Historic town on the Opal Coast

Boulogne/Mer. Belfry © T. Joly
Boulogne-sur-Mer is much more than just France’s largest fishing port. A charming medieval walled town, an exceptional marine park and beautiful beaches make it a destination well worth a weekend away.

[ Practical ]

Getting there
- By road
250 km from Paris on autoroute A1 till Saint Denis, on N1 and D301 till L’Isle Adam, then on autoroute A16 till Boulogne-sur-Mer.
- By train
Train Intercités from Paris Gare du Nord to Boulogne-sur-Mer or TGV from Paris Gare du Nord to Calais Fréthun then TER to Boulogne-sur-Mer. The journey takes between 2 h 20 and 2 h 45.
- By ferry
LD ferries from Dover to Boulogne-sur-Mer.
- Hotels
Hôtel La Matelote
Hôtel Ibis Vieille Ville
Hôtel Alexandra
Hôtel Metropole
Hôtel de Londres
- Bed and breakfast
L’Enclos de l’Eveché
La Volière
La Matelote
Les Terrasses de l’Enclos
Au Pêcheurs d’Etaples
Le Chatillon
L’esprit d’Hélène
Le Doyen
La Haute Ville
Getting around
All sights are within walking distance.
Open every day from 8.30 am to 6.30 pm, till 7.30 pm in July and August.
Admission : €17,40 / €11,20.
Tel : 0321309999
Château – Musée
Open every day except Tuesday from 10 am to 12 h 30 pm and from 2 pm to 5.30 pm.
Admission : €4,50/ €3.
Tel : 0321100222
- Nord – Pas de Calais Tourist Office
Tel : 0320145757
- Pas de Calais Tourist Office
Tel : 0321103460
- Boulogne-sur-Mer Tourist Office
Tel : 0321108810
Like a lighthouse standing in the middle of agricultural fields, the 54 m high Column of the Great Army informs travellers that they are getting close to Boulogne-sur-Mer. From its summit reached by a staircase comprising 253 steps, one discovers the town nested in a natural amphitheatre at the mouth of the Liane River as well as the beaches and the cliffs bordering the sea. On a clear day, it’s even possible to see the English coast and Dover castle.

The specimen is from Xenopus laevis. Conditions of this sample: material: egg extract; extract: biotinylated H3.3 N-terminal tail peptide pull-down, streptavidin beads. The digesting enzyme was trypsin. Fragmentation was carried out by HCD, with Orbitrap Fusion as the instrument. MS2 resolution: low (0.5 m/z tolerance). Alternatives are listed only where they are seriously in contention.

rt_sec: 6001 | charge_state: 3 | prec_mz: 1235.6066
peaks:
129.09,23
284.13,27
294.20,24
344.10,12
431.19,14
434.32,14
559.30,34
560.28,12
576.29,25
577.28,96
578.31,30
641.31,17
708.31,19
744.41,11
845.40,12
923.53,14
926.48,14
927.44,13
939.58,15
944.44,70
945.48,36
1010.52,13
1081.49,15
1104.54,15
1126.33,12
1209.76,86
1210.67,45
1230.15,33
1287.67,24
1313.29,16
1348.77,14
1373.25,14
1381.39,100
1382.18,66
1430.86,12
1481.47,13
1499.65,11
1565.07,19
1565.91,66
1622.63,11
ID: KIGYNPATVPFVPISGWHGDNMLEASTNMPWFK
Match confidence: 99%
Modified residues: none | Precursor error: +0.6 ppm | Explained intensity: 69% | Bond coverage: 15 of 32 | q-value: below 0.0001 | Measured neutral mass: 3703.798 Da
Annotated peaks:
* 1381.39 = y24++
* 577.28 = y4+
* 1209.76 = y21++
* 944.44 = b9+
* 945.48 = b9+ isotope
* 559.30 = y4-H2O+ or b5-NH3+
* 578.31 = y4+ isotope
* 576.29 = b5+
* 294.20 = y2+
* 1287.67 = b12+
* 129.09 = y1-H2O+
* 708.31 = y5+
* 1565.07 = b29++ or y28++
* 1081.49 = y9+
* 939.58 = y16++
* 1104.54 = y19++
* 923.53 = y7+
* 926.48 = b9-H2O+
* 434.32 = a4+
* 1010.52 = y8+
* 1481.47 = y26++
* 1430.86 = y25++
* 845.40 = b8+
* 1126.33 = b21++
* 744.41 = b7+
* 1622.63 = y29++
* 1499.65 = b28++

Boulogne/Mer. Castle © T.Joly
 Castle without keep
Topped by a statue of Napoleon I, this column situated in the village of Wimille commemorates the Emperor aborted attempt to invade England. For this purpose, between 1803 and 1805 he gathered an army of 185,000 soldiers and a fleet of 2,000 boats in this northern French port.
Many centuries earlier, Romans also chose to sail from this area on their successful conquest of England and Julius Cesar may be considered as the founder of Boulogne-sur-Mer.
A 400 m x 300 m quadrangle protected by medieval ramparts with four powerful gates, the old town – or upper town – indeed stands exactly on the site of the fortified camp built in 55 BC on a hill overlooking the port. Besides, remains of the 4th century Roman walls are visible in the subterranean passages of the 13th century castle occupying the Eastern angle of the ramparts. France’s first castle ever built without a keep, still surrounded by moats, it is perfectly well preserved and nowadays houses a rich and eclectic museum.

Boulogne/Mer. Walled town © T.Joly
 Egyptian antiquities
Its rooms hold 19th century French paintings and sculptures, including works by Corot and Rodin, 17th and 18th centuries porcelains and earthenware, glassworks, medieval works of art, ethnographic collections of Oceanian, African, Inuit and Aleutian art, Greek and Etruscan vases, Roman artefacts found during excavations conducted in the region and many Egyptian antiquities.
Indeed, Boulogne-sur-Mer is the birthplace of Mariette, one of the greatest Egyptologist in history as well as the founder and the first director of Cairo’s museum. A statue just outside the North rampart depicts him on top of a small pyramid.
Miraculously spared bombing during both WWI and WWII, the walled town concentrates most of Boulogne’s historical heritage and is dominated by the vast Notre Dame basilica said to be inspired by Saint Paul of London, Saint Peter of Rome and Saint Louis des Invalides of Paris. No less !!!

Boulogne/Mer. Basilica © T.Joly
 A vast dome
Constructed in the 19th century to replace the medieval cathedral destroyed during the Revolution, it is surmounted by a 101 m high dome and is built over France’s second largest crypt. There, you can see remains of the Romanesque cathedral and of a Roman temple as well as several religious works of art including a precious 14th century reliquary created to hold a flask of Holy Blood. It was gift of another famous native of Boulogne, Godefroy de Bouillon, who was the chief leader of the first crusade. But if the basilica attracts many pilgrims since centuries it’s because it holds a statue of the Virgin Mary that was found ashore in the 7th century.